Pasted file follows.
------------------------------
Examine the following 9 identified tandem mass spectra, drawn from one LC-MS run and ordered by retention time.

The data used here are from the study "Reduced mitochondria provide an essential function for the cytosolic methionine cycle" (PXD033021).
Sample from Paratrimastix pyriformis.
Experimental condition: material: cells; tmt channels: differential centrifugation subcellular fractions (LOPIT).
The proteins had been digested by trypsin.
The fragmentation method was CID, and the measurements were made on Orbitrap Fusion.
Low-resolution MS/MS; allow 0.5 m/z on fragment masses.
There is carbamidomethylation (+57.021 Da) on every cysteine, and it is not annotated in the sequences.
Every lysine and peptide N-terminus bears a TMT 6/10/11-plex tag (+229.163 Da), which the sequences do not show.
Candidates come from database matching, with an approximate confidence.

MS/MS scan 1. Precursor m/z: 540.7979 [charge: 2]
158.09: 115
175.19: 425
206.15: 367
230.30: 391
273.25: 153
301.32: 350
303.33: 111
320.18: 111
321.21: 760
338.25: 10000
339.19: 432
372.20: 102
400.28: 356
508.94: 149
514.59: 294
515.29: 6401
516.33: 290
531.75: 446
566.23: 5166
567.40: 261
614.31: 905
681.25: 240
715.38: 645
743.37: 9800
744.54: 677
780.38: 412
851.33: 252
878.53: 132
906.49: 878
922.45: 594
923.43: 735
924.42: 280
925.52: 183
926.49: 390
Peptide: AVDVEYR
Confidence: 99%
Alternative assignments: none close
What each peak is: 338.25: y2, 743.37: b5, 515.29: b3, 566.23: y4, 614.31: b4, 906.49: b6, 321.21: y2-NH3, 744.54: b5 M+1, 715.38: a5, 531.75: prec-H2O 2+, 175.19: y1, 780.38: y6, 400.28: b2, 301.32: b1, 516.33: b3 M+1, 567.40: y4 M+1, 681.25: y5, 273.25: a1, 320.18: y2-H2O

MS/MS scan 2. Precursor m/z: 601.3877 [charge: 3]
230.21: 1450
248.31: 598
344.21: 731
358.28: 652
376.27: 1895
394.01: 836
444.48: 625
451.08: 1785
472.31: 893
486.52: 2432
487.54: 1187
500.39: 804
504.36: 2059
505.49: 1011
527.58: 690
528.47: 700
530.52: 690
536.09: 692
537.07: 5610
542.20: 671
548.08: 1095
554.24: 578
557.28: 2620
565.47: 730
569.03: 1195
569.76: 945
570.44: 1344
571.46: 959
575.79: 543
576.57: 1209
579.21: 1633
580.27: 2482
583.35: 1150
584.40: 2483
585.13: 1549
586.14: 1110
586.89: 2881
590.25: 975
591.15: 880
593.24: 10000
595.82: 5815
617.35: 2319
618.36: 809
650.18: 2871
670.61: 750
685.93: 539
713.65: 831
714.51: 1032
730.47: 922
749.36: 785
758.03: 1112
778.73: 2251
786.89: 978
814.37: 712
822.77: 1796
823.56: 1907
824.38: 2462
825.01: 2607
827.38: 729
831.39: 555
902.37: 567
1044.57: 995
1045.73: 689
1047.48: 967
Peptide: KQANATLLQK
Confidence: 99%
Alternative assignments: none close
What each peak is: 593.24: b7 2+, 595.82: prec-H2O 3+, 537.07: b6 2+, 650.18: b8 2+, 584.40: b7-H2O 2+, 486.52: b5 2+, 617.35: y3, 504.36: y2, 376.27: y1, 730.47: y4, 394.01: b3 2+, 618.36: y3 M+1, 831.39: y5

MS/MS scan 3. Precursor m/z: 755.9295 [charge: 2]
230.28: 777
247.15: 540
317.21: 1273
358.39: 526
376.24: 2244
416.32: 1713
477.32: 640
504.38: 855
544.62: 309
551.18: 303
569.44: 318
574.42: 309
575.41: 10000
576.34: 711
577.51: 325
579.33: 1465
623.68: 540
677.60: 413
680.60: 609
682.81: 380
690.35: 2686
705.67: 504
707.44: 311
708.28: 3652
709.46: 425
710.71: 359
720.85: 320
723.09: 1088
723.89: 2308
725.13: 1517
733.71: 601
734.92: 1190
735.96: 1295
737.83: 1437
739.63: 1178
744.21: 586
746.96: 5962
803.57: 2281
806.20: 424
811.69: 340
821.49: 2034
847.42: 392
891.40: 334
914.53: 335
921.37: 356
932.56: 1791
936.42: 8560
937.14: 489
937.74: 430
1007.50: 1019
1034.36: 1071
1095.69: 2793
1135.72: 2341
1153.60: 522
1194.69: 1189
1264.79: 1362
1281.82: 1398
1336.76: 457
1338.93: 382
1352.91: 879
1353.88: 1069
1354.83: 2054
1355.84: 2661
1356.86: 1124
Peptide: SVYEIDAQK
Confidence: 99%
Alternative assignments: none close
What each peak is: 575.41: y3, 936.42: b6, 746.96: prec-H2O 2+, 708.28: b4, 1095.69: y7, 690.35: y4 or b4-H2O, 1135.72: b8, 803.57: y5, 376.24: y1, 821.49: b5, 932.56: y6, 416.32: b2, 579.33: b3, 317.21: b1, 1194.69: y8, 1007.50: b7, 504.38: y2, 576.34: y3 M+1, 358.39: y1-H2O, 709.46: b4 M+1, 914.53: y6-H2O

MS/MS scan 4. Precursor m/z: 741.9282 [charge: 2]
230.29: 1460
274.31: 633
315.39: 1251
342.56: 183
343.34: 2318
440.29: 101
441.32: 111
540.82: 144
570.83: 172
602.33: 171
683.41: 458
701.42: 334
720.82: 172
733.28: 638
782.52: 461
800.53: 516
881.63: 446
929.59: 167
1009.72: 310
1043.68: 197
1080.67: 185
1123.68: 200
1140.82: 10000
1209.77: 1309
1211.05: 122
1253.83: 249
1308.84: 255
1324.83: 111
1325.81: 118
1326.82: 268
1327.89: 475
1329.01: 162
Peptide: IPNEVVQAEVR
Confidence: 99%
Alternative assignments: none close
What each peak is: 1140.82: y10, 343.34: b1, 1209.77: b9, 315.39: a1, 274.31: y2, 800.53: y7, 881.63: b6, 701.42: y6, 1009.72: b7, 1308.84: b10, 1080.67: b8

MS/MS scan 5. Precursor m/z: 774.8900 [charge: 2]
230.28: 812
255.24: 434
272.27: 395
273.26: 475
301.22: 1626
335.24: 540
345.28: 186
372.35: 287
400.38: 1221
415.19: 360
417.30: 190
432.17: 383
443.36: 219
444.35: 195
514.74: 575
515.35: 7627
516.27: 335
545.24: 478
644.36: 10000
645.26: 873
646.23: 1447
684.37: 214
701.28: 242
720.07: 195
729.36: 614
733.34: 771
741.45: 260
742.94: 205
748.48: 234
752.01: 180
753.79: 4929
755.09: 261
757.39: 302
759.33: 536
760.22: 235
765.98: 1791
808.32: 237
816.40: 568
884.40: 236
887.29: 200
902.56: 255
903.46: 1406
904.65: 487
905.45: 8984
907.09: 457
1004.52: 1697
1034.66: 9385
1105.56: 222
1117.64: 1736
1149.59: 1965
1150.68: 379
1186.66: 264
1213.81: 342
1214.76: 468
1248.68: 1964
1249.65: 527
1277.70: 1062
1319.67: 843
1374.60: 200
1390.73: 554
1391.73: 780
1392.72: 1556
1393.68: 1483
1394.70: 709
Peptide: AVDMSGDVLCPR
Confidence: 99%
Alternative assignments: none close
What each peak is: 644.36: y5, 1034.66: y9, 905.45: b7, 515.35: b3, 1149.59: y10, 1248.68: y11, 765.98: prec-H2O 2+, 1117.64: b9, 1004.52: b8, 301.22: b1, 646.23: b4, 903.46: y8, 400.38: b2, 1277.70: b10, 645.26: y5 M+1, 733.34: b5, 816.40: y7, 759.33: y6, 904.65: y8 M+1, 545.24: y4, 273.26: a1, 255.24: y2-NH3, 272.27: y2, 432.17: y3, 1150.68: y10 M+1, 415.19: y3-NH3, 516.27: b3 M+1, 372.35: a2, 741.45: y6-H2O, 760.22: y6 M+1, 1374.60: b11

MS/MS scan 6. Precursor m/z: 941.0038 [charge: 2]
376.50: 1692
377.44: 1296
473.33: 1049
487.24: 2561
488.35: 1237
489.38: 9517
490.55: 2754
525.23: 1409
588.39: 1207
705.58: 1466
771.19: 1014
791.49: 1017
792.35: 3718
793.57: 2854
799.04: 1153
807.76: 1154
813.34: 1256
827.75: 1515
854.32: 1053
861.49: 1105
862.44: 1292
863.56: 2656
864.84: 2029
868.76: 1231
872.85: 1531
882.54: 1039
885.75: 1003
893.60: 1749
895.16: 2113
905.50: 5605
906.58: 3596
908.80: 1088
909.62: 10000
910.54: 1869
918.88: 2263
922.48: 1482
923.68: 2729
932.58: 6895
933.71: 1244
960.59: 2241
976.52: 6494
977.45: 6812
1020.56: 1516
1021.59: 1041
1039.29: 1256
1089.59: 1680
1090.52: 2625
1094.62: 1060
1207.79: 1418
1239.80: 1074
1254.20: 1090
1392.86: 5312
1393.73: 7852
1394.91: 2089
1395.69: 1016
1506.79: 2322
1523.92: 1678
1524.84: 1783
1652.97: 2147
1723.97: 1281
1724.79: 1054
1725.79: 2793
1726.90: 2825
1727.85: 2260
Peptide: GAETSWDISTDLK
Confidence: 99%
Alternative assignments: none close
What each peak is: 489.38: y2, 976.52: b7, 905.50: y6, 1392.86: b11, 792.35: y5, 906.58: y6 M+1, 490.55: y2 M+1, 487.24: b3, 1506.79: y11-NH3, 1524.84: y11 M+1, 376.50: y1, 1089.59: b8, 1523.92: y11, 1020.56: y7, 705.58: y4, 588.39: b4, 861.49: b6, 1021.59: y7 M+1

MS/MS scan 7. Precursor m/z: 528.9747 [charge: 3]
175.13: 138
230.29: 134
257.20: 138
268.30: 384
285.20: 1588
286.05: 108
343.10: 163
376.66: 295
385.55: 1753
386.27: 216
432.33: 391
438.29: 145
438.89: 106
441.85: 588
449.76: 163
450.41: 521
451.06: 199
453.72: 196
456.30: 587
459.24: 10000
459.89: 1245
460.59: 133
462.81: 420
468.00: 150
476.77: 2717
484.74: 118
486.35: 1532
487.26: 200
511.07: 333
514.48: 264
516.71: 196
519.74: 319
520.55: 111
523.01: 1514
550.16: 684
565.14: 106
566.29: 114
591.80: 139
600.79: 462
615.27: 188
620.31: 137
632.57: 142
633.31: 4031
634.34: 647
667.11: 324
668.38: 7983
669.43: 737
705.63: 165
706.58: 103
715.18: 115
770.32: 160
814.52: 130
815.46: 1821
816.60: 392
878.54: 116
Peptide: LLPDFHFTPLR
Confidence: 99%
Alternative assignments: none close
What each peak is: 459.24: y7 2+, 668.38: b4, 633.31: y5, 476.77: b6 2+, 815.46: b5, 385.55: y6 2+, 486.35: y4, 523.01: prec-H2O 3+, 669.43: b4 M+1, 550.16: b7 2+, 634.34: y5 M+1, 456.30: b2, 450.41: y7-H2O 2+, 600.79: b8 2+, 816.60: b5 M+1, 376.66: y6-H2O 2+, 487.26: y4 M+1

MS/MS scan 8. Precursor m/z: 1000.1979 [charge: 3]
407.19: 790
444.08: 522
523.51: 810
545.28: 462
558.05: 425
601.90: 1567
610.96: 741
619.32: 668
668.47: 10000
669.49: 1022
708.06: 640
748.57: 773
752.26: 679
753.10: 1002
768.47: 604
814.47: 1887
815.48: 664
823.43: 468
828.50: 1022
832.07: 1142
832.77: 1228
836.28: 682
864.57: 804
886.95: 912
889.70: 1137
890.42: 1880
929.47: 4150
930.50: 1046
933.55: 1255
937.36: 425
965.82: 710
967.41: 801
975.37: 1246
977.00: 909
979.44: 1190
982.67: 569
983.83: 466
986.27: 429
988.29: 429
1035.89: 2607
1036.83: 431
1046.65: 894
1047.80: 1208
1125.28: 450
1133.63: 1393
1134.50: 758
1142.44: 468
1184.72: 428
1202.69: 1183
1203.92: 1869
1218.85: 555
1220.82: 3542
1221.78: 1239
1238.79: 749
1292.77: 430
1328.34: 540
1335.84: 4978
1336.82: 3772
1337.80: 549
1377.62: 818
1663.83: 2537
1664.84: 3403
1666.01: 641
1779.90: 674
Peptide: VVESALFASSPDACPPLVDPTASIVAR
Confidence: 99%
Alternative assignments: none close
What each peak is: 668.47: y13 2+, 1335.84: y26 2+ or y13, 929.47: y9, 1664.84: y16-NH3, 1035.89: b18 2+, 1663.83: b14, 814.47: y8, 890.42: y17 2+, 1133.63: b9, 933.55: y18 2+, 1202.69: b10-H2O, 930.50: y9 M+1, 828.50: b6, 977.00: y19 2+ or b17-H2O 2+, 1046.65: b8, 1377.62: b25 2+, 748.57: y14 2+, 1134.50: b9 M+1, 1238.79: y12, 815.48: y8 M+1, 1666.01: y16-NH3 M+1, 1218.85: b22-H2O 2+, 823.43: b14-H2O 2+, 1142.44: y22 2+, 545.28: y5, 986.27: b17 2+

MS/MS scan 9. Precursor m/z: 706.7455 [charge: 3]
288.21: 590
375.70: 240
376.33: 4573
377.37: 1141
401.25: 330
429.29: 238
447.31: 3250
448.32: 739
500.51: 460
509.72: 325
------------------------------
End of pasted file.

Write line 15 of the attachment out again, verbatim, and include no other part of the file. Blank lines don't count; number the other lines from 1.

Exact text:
230.30: 391